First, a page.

2/11 –  LGBTQ+: Tammy Baldwin

Our February diversity days include Baldwin’s birthday. In 2012, Baldwin made headlines and history as she became the first openly LGBTQ+ politician elected to the U.S. Congress. She was also the first Wisconsin woman elected to the Senate. In an era when representation matters, she demonstrates to all the importance of diverse voices in government leadership. For more, check out our LGBTQ+ sensitivity training.

2/15 – Buddhist: Nirvana Day

February multicultural celebrations include Nirvana Day, or Parinirvana, an annual Buddhist festival. It commemorates Buddha’s death in 483 BC and his final nirvana. Many Buddhists celebrate Nirvana Day by visiting Buddhist temples or monasteries and meditating. Even if you’re not Buddhist, why not spend the day in reflection? The concept of nirvana speaks to death, rebirth, and spiritual enlightening until one is relieved of all suffering. For more religious holidays, see our 2020 Religious Holidays Calendar.

2/15 – Women: Susan B. Anthony Day

Happy Birthday to Susan B. Anthony – one of the key February diversity events! As one of the most revered women in the women’s suffrage movement, Anthony led the effort that enabled women play an active part in our government today. On this day, remember not only Anthony but the cause she stood for. Encourage those in your community (women or men!) to register to vote in the upcoming 2020 Presidential Election.

2/21 – Black, Women: Barbara Jordan

Our February diversity topics include firsts by Black women. Individuals like Barbara Jordan help us remember how far the U.S. has come in history. She was the first Black woman elected to the Texas State Senate and became known as an eloquent individual during the Watergate impeachment of President Nixon. Her emphasis on local issues illustrates to all of us that we can strive to make change in our communities on the issues that matter to us.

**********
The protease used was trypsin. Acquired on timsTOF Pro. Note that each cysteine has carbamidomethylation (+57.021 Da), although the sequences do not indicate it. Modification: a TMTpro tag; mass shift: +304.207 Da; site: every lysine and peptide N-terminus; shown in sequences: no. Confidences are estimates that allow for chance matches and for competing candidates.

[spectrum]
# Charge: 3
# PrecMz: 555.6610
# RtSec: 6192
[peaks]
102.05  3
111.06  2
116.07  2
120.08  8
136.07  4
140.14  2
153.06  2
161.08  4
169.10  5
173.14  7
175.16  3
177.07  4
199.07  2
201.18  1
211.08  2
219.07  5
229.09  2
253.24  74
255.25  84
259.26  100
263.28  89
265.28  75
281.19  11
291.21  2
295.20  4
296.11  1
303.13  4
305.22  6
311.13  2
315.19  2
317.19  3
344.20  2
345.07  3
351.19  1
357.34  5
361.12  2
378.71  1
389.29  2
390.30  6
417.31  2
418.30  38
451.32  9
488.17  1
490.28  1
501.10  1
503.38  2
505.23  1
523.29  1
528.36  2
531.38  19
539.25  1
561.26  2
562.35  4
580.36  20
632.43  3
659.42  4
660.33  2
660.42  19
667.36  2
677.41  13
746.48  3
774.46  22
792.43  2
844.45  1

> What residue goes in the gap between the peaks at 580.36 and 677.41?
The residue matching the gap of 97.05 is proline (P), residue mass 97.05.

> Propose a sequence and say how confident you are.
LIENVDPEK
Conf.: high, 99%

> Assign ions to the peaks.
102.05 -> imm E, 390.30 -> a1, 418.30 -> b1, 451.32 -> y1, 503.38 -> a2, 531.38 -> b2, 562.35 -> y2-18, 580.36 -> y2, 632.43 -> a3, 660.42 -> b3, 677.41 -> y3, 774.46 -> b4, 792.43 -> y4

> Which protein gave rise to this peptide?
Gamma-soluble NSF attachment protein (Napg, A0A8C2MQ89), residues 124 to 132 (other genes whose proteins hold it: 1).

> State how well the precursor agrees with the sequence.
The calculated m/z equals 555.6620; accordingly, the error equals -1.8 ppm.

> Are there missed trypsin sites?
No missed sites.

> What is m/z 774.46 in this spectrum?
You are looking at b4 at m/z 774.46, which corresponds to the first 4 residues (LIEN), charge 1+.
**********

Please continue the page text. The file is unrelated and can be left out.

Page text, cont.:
2/26 – Christian: Ash Wednesday

For Christians everywhere, Ash Wednesday is an important day that begins the Easter season. Our February multicultural celebrations include the start of this period: the 40 days (not including Sundays) of “Lenten” that lead up to Easter. You’ll often hear people refer to Ash Wednesday as the start of Lent. It’s customary for Christians to “give up” something during this time to show mourning and repentance for their sins. Why not do the same? Regardless of your belief system, perform random acts of kindness to others on this day. For more religious holidays, see our 2020 Interfaith Calendar.

And that wraps up the calendar for this month! Be sure to keep in mind each of these individuals and events, to reflect on how diversity has contributed to this country and your life. To plan out the coming year, see our 2020 Diversity Calendar

How to Improve Cultural Competence in Healthcare – 7 Tips

Diversity is a factor in every part of our society, and every workplace. But perhaps more than any other business, diversity impacts healthcare. First, not everyone needs every product. But everyone needs healthcare, whether white or of color, US-born or immigrant, English-speaking or not, straight or LGBTQ+, etc.

I am grateful to be partnered with a healthcare professional, Kelly. And she will tell you that for many healthcare customers, a visit to an urgent care or hospital might be one of the most intense days of their life – or perhaps their last. And thus religion is more likely to come into play, whether Christian, Jew, Muslim or atheist.

These factors highlight the importance of cultural diversity in healthcare. Perhaps more than any other industry, healthcare needs diversity training in the workplace.